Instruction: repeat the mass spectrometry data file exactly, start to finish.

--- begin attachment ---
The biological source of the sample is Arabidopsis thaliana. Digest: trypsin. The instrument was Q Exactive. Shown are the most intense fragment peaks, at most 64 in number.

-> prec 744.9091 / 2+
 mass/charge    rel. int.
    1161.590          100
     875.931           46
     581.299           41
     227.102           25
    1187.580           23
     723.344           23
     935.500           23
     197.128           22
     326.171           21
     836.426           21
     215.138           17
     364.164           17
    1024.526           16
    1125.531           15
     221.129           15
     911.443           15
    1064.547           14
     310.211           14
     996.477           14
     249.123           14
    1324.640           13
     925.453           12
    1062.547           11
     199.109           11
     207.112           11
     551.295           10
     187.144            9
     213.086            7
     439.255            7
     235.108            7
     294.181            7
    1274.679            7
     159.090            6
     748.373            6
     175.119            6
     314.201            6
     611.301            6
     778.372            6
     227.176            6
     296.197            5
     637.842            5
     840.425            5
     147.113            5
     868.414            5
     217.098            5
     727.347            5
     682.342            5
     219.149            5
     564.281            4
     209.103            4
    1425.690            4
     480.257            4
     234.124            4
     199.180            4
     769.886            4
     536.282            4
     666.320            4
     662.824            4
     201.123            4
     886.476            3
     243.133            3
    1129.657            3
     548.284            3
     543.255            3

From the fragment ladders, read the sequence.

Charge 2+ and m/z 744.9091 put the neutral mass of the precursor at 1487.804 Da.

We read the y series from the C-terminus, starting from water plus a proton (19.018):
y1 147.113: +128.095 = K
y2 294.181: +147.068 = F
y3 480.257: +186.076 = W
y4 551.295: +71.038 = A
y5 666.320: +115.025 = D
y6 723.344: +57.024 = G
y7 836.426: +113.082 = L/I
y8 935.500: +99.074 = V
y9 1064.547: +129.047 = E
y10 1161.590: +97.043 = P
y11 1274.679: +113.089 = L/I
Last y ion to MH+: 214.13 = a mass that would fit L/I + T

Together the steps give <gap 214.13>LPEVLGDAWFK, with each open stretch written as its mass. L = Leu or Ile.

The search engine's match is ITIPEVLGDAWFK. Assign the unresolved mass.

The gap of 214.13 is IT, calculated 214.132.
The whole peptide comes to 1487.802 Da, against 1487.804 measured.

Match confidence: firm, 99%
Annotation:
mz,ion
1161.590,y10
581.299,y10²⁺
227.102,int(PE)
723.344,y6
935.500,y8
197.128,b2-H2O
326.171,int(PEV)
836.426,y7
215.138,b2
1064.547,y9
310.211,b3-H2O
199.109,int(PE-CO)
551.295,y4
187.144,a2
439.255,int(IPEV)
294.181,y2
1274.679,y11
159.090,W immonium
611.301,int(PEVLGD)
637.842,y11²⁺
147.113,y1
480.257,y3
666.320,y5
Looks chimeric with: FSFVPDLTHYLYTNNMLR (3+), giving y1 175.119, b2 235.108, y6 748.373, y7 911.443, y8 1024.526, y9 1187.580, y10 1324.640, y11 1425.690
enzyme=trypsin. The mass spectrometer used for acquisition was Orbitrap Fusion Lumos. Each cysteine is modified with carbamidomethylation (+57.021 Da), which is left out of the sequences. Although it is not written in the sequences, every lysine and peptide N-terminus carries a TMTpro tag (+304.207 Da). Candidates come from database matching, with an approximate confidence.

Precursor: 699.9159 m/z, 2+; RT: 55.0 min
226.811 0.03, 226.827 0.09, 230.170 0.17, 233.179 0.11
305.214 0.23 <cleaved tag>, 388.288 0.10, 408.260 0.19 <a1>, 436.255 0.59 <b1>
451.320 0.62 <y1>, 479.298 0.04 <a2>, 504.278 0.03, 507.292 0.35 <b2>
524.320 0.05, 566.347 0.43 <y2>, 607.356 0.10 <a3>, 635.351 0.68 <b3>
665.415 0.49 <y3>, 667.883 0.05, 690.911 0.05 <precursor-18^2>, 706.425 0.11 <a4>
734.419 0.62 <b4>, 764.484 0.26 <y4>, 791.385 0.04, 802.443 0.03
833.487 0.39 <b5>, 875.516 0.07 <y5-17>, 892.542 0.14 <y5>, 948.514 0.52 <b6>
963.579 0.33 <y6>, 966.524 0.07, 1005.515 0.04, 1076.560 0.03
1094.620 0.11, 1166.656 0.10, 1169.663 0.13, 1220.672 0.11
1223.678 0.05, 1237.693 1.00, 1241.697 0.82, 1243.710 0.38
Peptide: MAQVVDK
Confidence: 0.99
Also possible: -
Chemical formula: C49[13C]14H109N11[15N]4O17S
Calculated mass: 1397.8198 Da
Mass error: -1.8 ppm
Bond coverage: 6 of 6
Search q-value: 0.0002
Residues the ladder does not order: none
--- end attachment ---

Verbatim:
The biological source of the sample is Arabidopsis thaliana. Digest: trypsin. The instrument was Q Exactive. Shown are the most intense fragment peaks, at most 64 in number.

-> prec 744.9091 / 2+
 mass/charge    rel. int.
    1161.590          100
     875.931           46
     581.299           41
     227.102           25
    1187.580           23
     723.344           23
     935.500           23
     197.128           22
     326.171           21
     836.426           21
     215.138           17
     364.164           17
    1024.526           16
    1125.531           15
     221.129           15
     911.443           15
    1064.547           14
     310.211           14
     996.477           14
     249.123           14
    1324.640           13
     925.453           12
    1062.547           11
     199.109           11
     207.112           11
     551.295           10
     187.144            9
     213.086            7
     439.255            7
     235.108            7
     294.181            7
    1274.679            7
     159.090            6
     748.373            6
     175.119            6
     314.201            6
     611.301            6
     778.372            6
     227.176            6
     296.197            5
     637.842            5
     840.425            5
     147.113            5
     868.414            5
     217.098            5
     727.347            5
     682.342            5
     219.149            5
     564.281            4
     209.103            4
    1425.690            4
     480.257            4
     234.124            4
     199.180            4
     769.886            4
     536.282            4
     666.320            4
     662.824            4
     201.123            4
     886.476            3
     243.133            3
    1129.657            3
     548.284            3
     543.255            3

From the fragment ladders, read the sequence.

Charge 2+ and m/z 744.9091 put the neutral mass of the precursor at 1487.804 Da.

We read the y series from the C-terminus, starting from water plus a proton (19.018):
y1 147.113: +128.095 = K
y2 294.181: +147.068 = F
y3 480.257: +186.076 = W
y4 551.295: +71.038 = A
y5 666.320: +115.025 = D
y6 723.344: +57.024 = G
y7 836.426: +113.082 = L/I
y8 935.500: +99.074 = V
y9 1064.547: +129.047 = E
y10 1161.590: +97.043 = P
y11 1274.679: +113.089 = L/I
Last y ion to MH+: 214.13 = a mass that would fit L/I + T

Together the steps give <gap 214.13>LPEVLGDAWFK, with each open stretch written as its mass. L = Leu or Ile.

The search engine's match is ITIPEVLGDAWFK. Assign the unresolved mass.

The gap of 214.13 is IT, calculated 214.132.
The whole peptide comes to 1487.802 Da, against 1487.804 measured.

Match confidence: firm, 99%
Annotation:
mz,ion
1161.590,y10
581.299,y10²⁺
227.102,int(PE)
723.344,y6
935.500,y8
197.128,b2-H2O
326.171,int(PEV)
836.426,y7
215.138,b2
1064.547,y9
310.211,b3-H2O
199.109,int(PE-CO)
551.295,y4
187.144,a2
439.255,int(IPEV)
294.181,y2
1274.679,y11
159.090,W immonium
611.301,int(PEVLGD)
637.842,y11²⁺
147.113,y1
480.257,y3
666.320,y5
Looks chimeric with: FSFVPDLTHYLYTNNMLR (3+), giving y1 175.119, b2 235.108, y6 748.373, y7 911.443, y8 1024.526, y9 1187.580, y10 1324.640, y11 1425.690
enzyme=trypsin. The mass spectrometer used for acquisition was Orbitrap Fusion Lumos. Each cysteine is modified with carbamidomethylation (+57.021 Da), which is left out of the sequences. Although it is not written in the sequences, every lysine and peptide N-terminus carries a TMTpro tag (+304.207 Da). Candidates come from database matching, with an approximate confidence.

Precursor: 699.9159 m/z, 2+; RT: 55.0 min
226.811 0.03, 226.827 0.09, 230.170 0.17, 233.179 0.11
305.214 0.23 <cleaved tag>, 388.288 0.10, 408.260 0.19 <a1>, 436.255 0.59 <b1>
451.320 0.62 <y1>, 479.298 0.04 <a2>, 504.278 0.03, 507.292 0.35 <b2>
524.320 0.05, 566.347 0.43 <y2>, 607.356 0.10 <a3>, 635.351 0.68 <b3>
665.415 0.49 <y3>, 667.883 0.05, 690.911 0.05 <precursor-18^2>, 706.425 0.11 <a4>
734.419 0.62 <b4>, 764.484 0.26 <y4>, 791.385 0.04, 802.443 0.03
833.487 0.39 <b5>, 875.516 0.07 <y5-17>, 892.542 0.14 <y5>, 948.514 0.52 <b6>
963.579 0.33 <y6>, 966.524 0.07, 1005.515 0.04, 1076.560 0.03
1094.620 0.11, 1166.656 0.10, 1169.663 0.13, 1220.672 0.11
1223.678 0.05, 1237.693 1.00, 1241.697 0.82, 1243.710 0.38
Peptide: MAQVVDK
Confidence: 0.99
Also possible: -
Chemical formula: C49[13C]14H109N11[15N]4O17S
Calculated mass: 1397.8198 Da
Mass error: -1.8 ppm
Bond coverage: 6 of 6
Search q-value: 0.0002
Residues the ladder does not order: none